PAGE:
88

Chicago Tribune

By Robert K. Elder
Infusion of comedy elements keeps the story light, without dragging it into the cartoonish.
Full Review
83

Entertainment Weekly

By Lisa Schwarzbaum
Ong-Bak (taken from the name of the sacred statue) is delivered raw, with an on-the-fly compositional approach from director Prachya Pinkaew that includes dim lighting and jumbled editing.
Full Review
80

The Hollywood Reporter

An effective martial arts film destined to leave mouths agape.
Full Review
75

The Globe and Mail (Toronto)

By Liam Lacey
A thinly plotted, amateurishly acted, cartoonishly violent and hugely entertaining array of jaw-dropping stunts and corny slapstick.
Full Review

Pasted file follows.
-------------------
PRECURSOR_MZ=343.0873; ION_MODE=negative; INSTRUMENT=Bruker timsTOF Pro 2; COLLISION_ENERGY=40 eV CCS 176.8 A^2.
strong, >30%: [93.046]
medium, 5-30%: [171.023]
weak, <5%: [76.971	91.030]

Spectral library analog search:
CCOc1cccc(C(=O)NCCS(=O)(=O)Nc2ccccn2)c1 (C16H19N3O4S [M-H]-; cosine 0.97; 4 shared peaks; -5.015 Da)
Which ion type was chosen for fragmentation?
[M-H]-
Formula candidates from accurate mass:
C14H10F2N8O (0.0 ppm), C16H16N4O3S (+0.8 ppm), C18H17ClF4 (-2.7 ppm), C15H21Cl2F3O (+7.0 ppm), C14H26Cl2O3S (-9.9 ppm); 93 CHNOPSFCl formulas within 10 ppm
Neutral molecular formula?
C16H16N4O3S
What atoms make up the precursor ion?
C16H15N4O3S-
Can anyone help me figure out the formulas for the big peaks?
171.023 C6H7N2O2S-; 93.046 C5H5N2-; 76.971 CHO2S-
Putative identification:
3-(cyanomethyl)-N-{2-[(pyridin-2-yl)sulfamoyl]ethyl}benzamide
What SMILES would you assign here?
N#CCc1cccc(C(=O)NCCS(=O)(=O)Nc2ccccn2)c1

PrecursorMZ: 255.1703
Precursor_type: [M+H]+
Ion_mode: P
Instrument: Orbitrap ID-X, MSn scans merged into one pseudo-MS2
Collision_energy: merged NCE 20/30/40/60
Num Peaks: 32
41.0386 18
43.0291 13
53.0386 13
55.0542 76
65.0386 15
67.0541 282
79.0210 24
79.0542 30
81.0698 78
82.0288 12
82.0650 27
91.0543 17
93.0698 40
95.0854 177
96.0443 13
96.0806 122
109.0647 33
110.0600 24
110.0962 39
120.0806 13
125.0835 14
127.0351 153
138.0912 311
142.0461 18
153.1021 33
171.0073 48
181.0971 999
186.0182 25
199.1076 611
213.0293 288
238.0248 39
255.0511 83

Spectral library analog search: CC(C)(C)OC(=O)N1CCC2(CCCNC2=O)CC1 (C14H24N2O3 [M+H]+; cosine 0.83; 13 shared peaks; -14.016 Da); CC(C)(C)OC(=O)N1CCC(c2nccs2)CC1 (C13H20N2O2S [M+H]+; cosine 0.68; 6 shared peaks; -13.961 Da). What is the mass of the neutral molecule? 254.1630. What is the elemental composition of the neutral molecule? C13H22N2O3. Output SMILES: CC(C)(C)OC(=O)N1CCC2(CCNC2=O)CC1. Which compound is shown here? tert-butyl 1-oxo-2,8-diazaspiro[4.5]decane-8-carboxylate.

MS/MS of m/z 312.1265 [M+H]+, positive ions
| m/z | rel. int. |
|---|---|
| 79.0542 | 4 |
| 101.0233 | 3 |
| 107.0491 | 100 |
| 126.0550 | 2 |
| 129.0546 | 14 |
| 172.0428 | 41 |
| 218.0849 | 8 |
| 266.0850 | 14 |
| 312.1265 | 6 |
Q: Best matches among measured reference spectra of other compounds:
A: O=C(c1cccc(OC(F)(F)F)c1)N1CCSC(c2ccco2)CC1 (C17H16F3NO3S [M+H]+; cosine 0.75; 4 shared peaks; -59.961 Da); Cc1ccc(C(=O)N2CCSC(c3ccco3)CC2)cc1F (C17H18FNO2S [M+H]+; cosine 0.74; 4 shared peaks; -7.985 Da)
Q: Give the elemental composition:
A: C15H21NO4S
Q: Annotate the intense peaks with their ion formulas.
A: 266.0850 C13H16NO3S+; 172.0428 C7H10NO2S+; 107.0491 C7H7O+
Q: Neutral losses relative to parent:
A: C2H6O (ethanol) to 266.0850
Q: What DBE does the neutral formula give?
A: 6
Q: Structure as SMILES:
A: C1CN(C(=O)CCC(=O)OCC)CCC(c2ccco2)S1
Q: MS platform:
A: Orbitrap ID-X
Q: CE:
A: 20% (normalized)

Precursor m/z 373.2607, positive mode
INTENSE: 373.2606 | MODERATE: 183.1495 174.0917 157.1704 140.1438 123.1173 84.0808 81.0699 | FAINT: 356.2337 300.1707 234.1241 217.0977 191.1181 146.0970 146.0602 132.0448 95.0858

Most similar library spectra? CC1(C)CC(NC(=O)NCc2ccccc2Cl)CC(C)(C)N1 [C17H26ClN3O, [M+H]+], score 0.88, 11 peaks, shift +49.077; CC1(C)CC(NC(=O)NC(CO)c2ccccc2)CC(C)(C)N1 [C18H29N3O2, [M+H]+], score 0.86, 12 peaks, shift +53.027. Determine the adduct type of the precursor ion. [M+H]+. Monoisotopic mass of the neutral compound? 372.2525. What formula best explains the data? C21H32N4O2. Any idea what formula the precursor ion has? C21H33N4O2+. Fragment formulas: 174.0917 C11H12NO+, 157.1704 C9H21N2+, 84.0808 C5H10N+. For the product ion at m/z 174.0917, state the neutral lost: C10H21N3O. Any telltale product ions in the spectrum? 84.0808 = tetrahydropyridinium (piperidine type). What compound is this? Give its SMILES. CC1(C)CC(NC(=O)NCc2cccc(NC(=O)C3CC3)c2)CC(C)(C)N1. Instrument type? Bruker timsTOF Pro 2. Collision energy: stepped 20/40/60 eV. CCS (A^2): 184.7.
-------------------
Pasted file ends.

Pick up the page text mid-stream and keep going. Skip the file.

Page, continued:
75

Baltimore Sun

By Chris Kaltenbach
An opportunity to enjoy the pure adrenaline rush that has always been the hallmark of martial-arts cinema.
Full Review
75

Chicago Sun-Times

By Roger Ebert
Did I enjoy Ong-Bak? As brainless but skillful action choreography, yes. And I would have enjoyed it even more if I'd known going in that the stunts were being performed in the old-fashioned, pre-computer way.
Full Review
75

New York Daily News

By Elizabeth Weitzman
Every action scene is a spectacularly choreographed set piece. At one point, Jaa literally fights with feet of fire. Unfortunately, whenever he comes down to earth, so does the movie.
Full Review
60

Wall Street Journal

By Joe Morgenstern
Ting's exploits grow ever more violent and repetitive, but a lot of Ong-Bak is very enjoyable.
Full Review
50

San Francisco Chronicle

Thus a tightly edited, 90-minute action flick becomes a bloated, 105-minute exercise on how not to direct an action film.
Full Review
50

Boston Globe

By Ty Burr
A sizable amount of national pride is on display in Ong-Bak.
Full Review
69 out of 100
Generally favorable reviews
Metascore® based on all critic reviews. Scores range from 0 to 100, with higher scores indicating more favorable reviews.